From the February 2015 Issue

Old? Or Young?

Old? Or Young?

One of aviation’s enduring truisms is that a young, relatively inexperienced flight instructor is less safe than an older, experienced, grizzled veteran with hundreds of successful private pilot applicants under his belt. The presumption is that experience—perhaps having flown enough hours/years to make mistakes, live through them and learn from it all—somehow makes that grizzled veteran a superior instructor, one who doesn’t get into trouble with students.

But the reality is quite shockingly the reverse. When the data is crunched—which I recently did for a detailed research study—it turns out that young instructors are involved in vastly fewer accidents than their older counterparts, even though they’re responsible for more than 90 percent of instruction in the U.S. Although my study involved a fairly small number of accidents over a short period, the data revealed that between 2007 to 2011, if you died in an accident with a CFI, there was a 78-percent chance you were flying with a non-Millennial-generation instructor. I suspect most of us would find this surprising. I certainly did.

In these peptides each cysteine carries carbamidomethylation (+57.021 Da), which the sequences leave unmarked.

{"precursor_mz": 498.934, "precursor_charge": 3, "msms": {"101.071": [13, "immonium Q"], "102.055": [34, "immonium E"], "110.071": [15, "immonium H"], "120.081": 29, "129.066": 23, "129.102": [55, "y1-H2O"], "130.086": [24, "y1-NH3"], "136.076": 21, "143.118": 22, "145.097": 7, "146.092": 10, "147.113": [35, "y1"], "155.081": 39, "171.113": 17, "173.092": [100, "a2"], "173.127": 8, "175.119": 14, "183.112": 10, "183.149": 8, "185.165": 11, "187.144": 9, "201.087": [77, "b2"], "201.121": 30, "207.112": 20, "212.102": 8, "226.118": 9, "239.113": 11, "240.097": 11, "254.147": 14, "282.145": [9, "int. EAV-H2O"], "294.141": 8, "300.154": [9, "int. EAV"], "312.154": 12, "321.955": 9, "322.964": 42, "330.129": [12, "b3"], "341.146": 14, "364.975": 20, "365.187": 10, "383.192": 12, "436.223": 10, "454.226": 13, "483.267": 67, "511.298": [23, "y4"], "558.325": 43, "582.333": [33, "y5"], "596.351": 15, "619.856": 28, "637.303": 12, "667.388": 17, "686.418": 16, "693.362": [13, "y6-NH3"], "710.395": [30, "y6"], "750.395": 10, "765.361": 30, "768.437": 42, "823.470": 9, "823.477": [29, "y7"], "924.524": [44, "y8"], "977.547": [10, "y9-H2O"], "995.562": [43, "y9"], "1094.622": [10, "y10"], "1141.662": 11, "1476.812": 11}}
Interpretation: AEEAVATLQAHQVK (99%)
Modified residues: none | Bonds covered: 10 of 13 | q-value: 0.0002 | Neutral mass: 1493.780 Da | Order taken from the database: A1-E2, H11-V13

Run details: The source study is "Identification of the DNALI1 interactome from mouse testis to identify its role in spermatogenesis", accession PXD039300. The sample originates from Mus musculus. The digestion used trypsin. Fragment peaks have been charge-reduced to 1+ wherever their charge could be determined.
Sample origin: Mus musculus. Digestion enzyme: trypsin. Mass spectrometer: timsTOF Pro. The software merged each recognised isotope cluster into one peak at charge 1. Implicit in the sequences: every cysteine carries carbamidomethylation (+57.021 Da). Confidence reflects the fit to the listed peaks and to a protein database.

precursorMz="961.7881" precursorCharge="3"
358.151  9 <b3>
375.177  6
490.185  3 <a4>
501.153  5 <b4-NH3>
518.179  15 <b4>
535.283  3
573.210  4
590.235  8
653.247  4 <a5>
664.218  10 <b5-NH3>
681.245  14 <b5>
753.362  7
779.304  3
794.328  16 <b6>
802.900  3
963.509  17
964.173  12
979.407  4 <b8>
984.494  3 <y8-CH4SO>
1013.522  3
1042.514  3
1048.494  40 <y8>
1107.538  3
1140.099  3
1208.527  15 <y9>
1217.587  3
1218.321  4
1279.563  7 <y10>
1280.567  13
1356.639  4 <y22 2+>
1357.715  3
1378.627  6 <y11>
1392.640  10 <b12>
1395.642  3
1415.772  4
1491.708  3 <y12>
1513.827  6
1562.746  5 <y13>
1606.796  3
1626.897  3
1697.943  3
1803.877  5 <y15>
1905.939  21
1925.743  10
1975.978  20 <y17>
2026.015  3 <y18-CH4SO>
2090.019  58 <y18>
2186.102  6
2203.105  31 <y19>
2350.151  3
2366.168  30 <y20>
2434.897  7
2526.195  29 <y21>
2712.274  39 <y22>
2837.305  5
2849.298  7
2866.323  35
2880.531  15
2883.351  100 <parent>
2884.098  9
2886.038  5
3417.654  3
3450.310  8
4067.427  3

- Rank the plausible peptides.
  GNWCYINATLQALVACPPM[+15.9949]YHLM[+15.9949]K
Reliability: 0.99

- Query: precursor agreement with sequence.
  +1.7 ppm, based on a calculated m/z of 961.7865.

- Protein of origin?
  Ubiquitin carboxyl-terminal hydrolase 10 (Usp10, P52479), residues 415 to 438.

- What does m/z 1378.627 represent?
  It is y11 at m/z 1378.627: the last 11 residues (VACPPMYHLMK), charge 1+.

Current Issue

Working With Wind

The episode sticks in my brain to this day. A nascent pilot, I sat right-seat in a Cessna 210 on a planned stop, drop and hop flight to the Orlando (Fla.) International Airport (KMCO). The commercial and instrument-rated pilot in the left seat had her hands full on approach, with ATC and the tower threading her between jet arrivals. I was learning a lot just sitting there watching. When the wind almost flipped us over onto the taxiway, I learned even more. It had been fairly smooth at altitude. But the weather was post-frontal, and the ATIS described an easterly surface wind huffing and puffing at between 15 and 25 knots. The good news was there were plenty of runways at KMCO. The bad news? They all were oriented north/south. Landing at the nearest airport with runways oriented into the wind would mean I’d miss my airline connection.